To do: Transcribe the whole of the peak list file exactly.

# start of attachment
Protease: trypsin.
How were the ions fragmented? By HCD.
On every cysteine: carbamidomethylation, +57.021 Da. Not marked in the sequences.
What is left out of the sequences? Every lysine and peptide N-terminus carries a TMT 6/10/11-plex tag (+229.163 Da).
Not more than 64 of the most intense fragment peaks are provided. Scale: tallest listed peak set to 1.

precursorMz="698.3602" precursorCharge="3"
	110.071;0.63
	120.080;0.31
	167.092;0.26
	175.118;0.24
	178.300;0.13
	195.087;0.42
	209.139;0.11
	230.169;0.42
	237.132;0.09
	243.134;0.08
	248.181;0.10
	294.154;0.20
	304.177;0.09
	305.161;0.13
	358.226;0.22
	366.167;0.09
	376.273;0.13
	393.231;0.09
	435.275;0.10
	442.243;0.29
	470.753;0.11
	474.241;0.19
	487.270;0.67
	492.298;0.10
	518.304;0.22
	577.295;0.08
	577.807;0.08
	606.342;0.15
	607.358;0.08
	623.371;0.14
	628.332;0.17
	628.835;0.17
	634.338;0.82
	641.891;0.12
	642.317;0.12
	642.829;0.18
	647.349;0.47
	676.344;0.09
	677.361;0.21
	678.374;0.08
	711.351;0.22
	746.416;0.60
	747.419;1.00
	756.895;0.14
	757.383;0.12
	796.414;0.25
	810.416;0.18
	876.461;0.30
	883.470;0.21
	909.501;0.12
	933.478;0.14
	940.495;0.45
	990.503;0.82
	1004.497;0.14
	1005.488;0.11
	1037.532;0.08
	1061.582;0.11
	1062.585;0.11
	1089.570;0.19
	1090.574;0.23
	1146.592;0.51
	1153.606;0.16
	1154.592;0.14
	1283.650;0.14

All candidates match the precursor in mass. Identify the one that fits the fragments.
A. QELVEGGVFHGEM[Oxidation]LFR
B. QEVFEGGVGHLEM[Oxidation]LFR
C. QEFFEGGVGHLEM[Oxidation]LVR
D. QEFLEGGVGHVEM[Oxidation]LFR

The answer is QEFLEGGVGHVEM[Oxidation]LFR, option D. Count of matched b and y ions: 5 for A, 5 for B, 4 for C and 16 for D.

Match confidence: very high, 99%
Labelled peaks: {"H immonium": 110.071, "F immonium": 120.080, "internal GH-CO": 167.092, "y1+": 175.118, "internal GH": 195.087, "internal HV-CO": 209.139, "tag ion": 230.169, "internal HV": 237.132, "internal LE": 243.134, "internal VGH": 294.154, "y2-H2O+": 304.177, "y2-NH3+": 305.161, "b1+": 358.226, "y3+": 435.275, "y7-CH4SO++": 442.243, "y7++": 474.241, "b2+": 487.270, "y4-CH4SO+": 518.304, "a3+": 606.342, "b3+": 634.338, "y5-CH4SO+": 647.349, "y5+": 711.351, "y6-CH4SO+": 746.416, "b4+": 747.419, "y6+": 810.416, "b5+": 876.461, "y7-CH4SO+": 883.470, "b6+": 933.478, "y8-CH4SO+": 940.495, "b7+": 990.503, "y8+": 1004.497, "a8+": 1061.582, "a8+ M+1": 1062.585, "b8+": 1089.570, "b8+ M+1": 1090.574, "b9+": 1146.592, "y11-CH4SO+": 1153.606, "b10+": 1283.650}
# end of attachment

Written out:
Protease: trypsin.
How were the ions fragmented? By HCD.
On every cysteine: carbamidomethylation, +57.021 Da. Not marked in the sequences.
What is left out of the sequences? Every lysine and peptide N-terminus carries a TMT 6/10/11-plex tag (+229.163 Da).
Not more than 64 of the most intense fragment peaks are provided. Scale: tallest listed peak set to 1.

precursorMz="698.3602" precursorCharge="3"
	110.071;0.63
	120.080;0.31
	167.092;0.26
	175.118;0.24
	178.300;0.13
	195.087;0.42
	209.139;0.11
	230.169;0.42
	237.132;0.09
	243.134;0.08
	248.181;0.10
	294.154;0.20
	304.177;0.09
	305.161;0.13
	358.226;0.22
	366.167;0.09
	376.273;0.13
	393.231;0.09
	435.275;0.10
	442.243;0.29
	470.753;0.11
	474.241;0.19
	487.270;0.67
	492.298;0.10
	518.304;0.22
	577.295;0.08
	577.807;0.08
	606.342;0.15
	607.358;0.08
	623.371;0.14
	628.332;0.17
	628.835;0.17
	634.338;0.82
	641.891;0.12
	642.317;0.12
	642.829;0.18
	647.349;0.47
	676.344;0.09
	677.361;0.21
	678.374;0.08
	711.351;0.22
	746.416;0.60
	747.419;1.00
	756.895;0.14
	757.383;0.12
	796.414;0.25
	810.416;0.18
	876.461;0.30
	883.470;0.21
	909.501;0.12
	933.478;0.14
	940.495;0.45
	990.503;0.82
	1004.497;0.14
	1005.488;0.11
	1037.532;0.08
	1061.582;0.11
	1062.585;0.11
	1089.570;0.19
	1090.574;0.23
	1146.592;0.51
	1153.606;0.16
	1154.592;0.14
	1283.650;0.14

All candidates match the precursor in mass. Identify the one that fits the fragments.
A. QELVEGGVFHGEM[Oxidation]LFR
B. QEVFEGGVGHLEM[Oxidation]LFR
C. QEFFEGGVGHLEM[Oxidation]LVR
D. QEFLEGGVGHVEM[Oxidation]LFR

The answer is QEFLEGGVGHVEM[Oxidation]LFR, option D. Count of matched b and y ions: 5 for A, 5 for B, 4 for C and 16 for D.

Match confidence: very high, 99%
Labelled peaks: {"H immonium": 110.071, "F immonium": 120.080, "internal GH-CO": 167.092, "y1+": 175.118, "internal GH": 195.087, "internal HV-CO": 209.139, "tag ion": 230.169, "internal HV": 237.132, "internal LE": 243.134, "internal VGH": 294.154, "y2-H2O+": 304.177, "y2-NH3+": 305.161, "b1+": 358.226, "y3+": 435.275, "y7-CH4SO++": 442.243, "y7++": 474.241, "b2+": 487.270, "y4-CH4SO+": 518.304, "a3+": 606.342, "b3+": 634.338, "y5-CH4SO+": 647.349, "y5+": 711.351, "y6-CH4SO+": 746.416, "b4+": 747.419, "y6+": 810.416, "b5+": 876.461, "y7-CH4SO+": 883.470, "b6+": 933.478, "y8-CH4SO+": 940.495, "b7+": 990.503, "y8+": 1004.497, "a8+": 1061.582, "a8+ M+1": 1062.585, "b8+": 1089.570, "b8+ M+1": 1090.574, "b9+": 1146.592, "y11-CH4SO+": 1153.606, "b10+": 1283.650}